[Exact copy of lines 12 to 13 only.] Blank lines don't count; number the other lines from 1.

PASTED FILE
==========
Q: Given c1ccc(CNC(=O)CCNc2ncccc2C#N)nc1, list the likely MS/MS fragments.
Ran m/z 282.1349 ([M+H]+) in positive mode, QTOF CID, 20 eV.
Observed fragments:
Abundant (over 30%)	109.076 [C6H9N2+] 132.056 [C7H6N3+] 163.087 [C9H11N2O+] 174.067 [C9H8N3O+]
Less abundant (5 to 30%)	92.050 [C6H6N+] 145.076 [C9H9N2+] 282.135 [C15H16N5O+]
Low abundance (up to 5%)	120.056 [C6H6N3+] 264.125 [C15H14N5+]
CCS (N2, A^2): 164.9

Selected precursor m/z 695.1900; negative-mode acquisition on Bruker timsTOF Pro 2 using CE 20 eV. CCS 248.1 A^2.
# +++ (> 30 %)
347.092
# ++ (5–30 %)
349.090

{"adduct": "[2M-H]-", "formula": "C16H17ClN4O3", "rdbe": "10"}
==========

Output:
349.090

{"adduct": "[2M-H]-", "formula": "C16H17ClN4O3", "rdbe": "10"}